0 of 5 stars

74 minutes

Symphony No.2 in D, Op.73
Symphony No.4 in A, Op.90 (Italian)

National Philharmonic Orchestra
Leopold Stokowski (both recorded 1977)

75 minutes

Symphony No.53 in D (Imperial)
Hänsel und Gretel – Prelude
German Dance in C, K605/3
Symphony No.2 in C, Op.61
Johann Strauss II
On the Beautiful Blue Danube
Tales from the Vienna Woods

Leopold Stokowski and his Symphony Orchestra (recorded 1949-50)

79 minutes

Tchaikovsky edited Diaghilev
Aurora’s Wedding (music from The Sleeping Beauty)
“Stokowski Encores”

National Philharmonic Orchestra
Leopold Stokowski (all recorded 1976)


Reviewed by: Colin Anderson

Reviewed: May 2002
CD No: See above
Duration: See above

Whether one thinks Leopold Stokowski a great conductor or, like me, is more circumspect, there’s no doubting his singularity. He could be notorious – not only as an interventionist regarding the notated score but in his wholesale changes of orchestration, cuts and re-writing. He could be ’straight’ too but he invariably lavished (or indulged) a Technicolor orchestral palette on his repertoire. Magician and master colourist to some, a charlatan or, at best, whimsical to others. Stokowski made music vivid, thrilling audiences with intense, moulded expression and vibrancy.

Cala has been unstinting in its championing of Stokowski. Its ’Stokie’ collection to date, in league with The Leopold Stokowski Society, has produced some handsome issues, excellent in terms of transfers and biography. These most recent releases include ’late’ Stokowski – Aurora’s Wedding and Encores were made in 1976, the Brahms/Mendelssohn coupling is from 1977; Stokowski died in 1977 aged 95.

Anyone new to Stokowski might wonder why neither orchestra here is an established one. It should be noted therefore that Stokowski had a long tenure with the Philadelphia Orchestra (1912-38) and, later, was conductor of the Houston Symphony; he was also a regular guest with the Philharmonia and London Symphony Orchestras. The orchestras on these CDs are made up of hand-picked musicians brought together for recording purposes.

In the Brahms and Mendelssohn symphonies one does register the odd dropped stitch or some less than unanimous ensemble. In return there’s much spontaneity and many felicitous touches of orchestral blend and emphasis; for example the rugged double basses in the first movement of the ’Italian’, itself perfectly paced – poised and articulate –with some ear-tweaking contrasts of dynamic. Organic growth is enhanced by what sounds like movement-long takes with minimal editing; therefore ’real’ performances are preserved. The ’Italian’ is fresh, phrased with affection and without indulgence, and for all Stokowski’s nonagenarian status there’s plenty of vitality and control; the pin-point rhythmic élan and measured tempo of the saltarello ’Finale’ give particular delight.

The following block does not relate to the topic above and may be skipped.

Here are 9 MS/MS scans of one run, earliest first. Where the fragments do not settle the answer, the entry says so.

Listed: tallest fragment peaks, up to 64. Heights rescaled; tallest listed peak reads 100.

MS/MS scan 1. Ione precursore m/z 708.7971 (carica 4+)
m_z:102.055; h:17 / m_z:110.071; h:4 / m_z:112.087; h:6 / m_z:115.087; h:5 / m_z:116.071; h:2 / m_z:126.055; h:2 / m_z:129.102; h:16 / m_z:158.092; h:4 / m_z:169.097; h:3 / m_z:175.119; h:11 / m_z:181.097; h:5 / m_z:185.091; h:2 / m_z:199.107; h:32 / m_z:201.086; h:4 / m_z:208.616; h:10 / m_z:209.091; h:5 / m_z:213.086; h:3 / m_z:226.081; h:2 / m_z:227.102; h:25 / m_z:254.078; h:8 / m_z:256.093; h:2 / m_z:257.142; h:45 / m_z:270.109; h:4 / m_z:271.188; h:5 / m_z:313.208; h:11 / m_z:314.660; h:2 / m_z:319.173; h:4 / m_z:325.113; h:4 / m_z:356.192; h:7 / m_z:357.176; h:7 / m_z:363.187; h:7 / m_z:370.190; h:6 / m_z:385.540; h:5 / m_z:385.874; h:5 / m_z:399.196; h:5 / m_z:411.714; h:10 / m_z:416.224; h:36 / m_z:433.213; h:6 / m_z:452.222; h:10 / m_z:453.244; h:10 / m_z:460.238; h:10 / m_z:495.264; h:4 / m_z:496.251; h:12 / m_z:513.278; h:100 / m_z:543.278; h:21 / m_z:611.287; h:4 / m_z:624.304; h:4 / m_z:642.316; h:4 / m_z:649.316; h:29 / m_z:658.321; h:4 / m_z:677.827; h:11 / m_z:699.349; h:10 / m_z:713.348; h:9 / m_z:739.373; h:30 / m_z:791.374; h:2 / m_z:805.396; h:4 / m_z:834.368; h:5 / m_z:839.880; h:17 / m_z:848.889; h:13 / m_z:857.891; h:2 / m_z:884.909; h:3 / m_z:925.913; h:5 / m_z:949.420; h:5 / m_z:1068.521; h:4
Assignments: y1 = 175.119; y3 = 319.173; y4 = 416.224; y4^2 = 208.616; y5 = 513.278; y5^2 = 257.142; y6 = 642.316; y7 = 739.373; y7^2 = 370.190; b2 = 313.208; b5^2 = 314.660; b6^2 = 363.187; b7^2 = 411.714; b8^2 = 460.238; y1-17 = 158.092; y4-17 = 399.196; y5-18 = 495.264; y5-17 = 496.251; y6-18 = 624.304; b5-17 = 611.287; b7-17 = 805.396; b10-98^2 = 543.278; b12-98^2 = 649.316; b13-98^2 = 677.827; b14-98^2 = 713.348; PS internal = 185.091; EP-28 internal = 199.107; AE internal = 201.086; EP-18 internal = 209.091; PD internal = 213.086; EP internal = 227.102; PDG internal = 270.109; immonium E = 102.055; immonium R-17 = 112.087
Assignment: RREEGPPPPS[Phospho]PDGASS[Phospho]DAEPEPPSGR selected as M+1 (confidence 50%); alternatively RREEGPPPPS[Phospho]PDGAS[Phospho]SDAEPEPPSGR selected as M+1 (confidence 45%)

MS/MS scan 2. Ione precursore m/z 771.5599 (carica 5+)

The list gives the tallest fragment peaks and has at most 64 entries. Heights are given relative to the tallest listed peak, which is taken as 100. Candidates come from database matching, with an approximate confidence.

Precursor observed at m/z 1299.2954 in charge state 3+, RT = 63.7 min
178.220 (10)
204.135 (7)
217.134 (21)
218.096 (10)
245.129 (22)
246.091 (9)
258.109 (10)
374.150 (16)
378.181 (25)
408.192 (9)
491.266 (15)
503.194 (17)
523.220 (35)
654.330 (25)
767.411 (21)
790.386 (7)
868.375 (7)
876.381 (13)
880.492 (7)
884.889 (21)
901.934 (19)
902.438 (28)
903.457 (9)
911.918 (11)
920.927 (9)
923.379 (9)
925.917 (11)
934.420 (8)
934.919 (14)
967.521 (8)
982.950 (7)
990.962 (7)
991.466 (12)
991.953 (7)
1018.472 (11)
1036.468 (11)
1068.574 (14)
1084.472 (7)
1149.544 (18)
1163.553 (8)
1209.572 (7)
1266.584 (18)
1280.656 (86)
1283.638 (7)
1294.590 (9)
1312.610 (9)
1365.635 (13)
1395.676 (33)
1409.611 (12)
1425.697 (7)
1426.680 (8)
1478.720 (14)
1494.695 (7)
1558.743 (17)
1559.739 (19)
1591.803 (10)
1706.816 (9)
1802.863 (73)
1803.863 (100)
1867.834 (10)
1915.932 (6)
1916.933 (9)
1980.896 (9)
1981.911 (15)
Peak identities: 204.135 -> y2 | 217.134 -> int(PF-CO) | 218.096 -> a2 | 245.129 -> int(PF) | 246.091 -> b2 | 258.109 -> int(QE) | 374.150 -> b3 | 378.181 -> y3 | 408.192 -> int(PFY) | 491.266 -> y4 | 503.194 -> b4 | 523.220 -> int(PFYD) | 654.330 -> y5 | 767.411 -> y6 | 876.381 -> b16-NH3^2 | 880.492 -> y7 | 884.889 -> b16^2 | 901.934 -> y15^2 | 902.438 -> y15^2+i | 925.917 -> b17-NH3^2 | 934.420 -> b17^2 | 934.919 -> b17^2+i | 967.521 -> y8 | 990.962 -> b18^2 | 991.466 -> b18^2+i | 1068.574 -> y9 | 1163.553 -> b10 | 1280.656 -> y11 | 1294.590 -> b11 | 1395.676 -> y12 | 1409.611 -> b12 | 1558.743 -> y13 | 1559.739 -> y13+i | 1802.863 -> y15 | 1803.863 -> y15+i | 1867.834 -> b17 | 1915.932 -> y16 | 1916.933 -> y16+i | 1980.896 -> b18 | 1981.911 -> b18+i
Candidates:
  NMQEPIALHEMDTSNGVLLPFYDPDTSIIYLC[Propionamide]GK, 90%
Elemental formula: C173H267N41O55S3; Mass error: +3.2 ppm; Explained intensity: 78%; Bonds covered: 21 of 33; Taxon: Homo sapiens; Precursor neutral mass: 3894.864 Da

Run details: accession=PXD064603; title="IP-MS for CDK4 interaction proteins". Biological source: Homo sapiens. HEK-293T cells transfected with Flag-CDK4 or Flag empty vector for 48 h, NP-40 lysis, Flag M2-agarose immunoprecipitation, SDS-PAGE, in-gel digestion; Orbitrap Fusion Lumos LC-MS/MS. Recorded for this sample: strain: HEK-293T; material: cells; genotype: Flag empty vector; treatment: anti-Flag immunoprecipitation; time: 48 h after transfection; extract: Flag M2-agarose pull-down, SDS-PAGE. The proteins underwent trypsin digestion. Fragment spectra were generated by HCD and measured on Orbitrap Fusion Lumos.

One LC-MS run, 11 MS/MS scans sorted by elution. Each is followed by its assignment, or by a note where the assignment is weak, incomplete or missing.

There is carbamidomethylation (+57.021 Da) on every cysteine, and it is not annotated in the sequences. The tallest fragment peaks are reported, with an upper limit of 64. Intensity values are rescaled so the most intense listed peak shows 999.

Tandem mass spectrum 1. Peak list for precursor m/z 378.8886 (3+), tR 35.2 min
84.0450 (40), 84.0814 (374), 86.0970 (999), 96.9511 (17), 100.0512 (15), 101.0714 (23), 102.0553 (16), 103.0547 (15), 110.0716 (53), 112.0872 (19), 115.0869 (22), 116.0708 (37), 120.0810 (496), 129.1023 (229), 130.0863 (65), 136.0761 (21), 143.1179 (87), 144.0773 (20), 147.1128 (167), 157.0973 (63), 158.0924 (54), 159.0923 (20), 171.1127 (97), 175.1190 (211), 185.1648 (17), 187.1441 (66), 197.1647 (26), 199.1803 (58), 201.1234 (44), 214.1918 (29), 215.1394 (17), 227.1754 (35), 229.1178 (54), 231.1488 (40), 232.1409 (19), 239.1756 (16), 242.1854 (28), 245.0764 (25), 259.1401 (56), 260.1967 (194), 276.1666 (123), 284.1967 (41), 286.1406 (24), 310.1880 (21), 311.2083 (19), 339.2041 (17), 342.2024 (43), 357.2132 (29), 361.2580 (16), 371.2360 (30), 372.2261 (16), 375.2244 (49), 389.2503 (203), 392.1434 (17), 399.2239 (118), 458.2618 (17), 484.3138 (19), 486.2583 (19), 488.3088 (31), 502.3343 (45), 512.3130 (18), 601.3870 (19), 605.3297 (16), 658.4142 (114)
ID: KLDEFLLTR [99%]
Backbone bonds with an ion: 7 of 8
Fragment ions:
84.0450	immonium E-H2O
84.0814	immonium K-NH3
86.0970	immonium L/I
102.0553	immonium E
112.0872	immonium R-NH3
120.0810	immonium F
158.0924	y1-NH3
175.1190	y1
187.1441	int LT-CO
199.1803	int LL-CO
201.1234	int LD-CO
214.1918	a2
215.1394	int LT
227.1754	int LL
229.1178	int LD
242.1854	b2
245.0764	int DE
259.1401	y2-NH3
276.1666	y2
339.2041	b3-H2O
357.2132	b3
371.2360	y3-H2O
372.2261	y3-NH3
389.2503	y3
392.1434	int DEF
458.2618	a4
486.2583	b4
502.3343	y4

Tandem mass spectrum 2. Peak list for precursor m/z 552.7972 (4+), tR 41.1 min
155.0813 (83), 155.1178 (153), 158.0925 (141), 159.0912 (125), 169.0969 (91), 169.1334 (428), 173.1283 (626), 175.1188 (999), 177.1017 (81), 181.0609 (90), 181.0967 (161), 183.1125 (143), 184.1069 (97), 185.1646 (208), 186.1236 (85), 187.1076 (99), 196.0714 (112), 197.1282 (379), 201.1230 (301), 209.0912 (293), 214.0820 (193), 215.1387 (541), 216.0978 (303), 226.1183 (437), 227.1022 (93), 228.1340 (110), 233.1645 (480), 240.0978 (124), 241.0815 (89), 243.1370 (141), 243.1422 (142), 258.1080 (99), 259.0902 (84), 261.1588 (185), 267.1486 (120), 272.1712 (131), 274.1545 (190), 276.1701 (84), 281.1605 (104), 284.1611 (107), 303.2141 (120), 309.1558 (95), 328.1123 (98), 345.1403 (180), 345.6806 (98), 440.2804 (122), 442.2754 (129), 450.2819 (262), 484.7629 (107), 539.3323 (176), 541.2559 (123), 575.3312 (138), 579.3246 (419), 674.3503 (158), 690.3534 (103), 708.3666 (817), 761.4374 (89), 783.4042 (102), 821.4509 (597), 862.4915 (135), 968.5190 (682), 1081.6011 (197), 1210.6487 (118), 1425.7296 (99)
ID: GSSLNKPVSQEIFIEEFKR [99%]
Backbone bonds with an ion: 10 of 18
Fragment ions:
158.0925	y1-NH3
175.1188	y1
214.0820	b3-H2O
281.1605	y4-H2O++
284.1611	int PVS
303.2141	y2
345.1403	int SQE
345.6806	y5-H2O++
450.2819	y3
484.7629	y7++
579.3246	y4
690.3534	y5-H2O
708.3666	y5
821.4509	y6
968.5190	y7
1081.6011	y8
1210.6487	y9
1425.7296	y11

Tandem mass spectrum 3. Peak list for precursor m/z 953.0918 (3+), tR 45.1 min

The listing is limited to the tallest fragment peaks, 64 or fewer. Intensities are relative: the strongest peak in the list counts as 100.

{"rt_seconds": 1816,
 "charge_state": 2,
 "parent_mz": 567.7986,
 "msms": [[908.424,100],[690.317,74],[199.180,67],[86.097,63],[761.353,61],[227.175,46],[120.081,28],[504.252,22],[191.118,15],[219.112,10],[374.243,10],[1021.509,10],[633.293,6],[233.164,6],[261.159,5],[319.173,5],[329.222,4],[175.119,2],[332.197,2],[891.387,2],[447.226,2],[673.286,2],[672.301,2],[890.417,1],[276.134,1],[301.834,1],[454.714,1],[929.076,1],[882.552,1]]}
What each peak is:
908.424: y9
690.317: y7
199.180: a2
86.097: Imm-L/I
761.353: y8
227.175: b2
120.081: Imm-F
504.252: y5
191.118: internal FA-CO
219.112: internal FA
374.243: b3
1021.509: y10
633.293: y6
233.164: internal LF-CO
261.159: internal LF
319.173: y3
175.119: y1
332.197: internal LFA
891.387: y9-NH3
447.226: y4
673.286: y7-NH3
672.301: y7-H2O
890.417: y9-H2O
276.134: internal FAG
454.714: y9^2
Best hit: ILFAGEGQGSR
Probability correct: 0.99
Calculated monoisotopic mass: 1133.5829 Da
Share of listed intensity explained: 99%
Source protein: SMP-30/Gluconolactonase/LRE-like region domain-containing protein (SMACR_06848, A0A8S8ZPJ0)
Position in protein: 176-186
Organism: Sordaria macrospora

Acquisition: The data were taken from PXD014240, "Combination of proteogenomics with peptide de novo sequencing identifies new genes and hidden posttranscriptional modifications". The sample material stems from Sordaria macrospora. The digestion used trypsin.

’Stokie’ observes the first movement repeats in both symphonies – very important ones in my opinion. The Brahms is beautifully played, not least by the silky-smooth strings, and flows nicely too, yet Stokowski seems more interested in producing a specifically concentrated ’singing’ string sound. This isn’t a Brahms 2 to wallow in, the forward-moving tempi do not allow that, yet nagging away is the feeling that Stokowski rarely penetrates into the core of music essentially Classical with Romantic leanings. This Brahms, if cut from too similar-sounding cloth, isn’t superficial; rather it is not skin-deep enough despite some beguiling detail and heartfelt phrasing, albeit a reading to return to, especially the unhurried, purposeful ’Finale’ if not the awkward turn into the finishing measures (9’ 09”-9’ 13”).

Talking of ungainly codas, Stokowski makes a meal of the closing bars of Schumann’s first movement – an unconvincing rallentando (from 10’ 07”) and a ’rushed-rubato’ crusade through the final six chords. Yet this 1950 recording preserves a rather wonderful interpretation, rising to perfectly wonderful in the sublime ’Adagio espressivo’ where the American musicians (including some great names from the New York Philharmonic) really soar the music, Stokowski shaping the movement as an entity.

Otherwise, although one can nit-pick over a few mannerisms, this is a glorious rendition that, if a little portentous come the close, is alive to the music’s volatility, fantasy and profundity. Stokowski has the measure of the design, filigree detail and expressive intertwining that makes Schumann his wonderful self. Schumann’s Second is one of the pinnacles of nineteenth-century symphonism; for the most part Stokowski does it proud in this ample and driven traversal, one that solves Schumann’s supposedly ’difficult’ writing for the most eloquent purposes.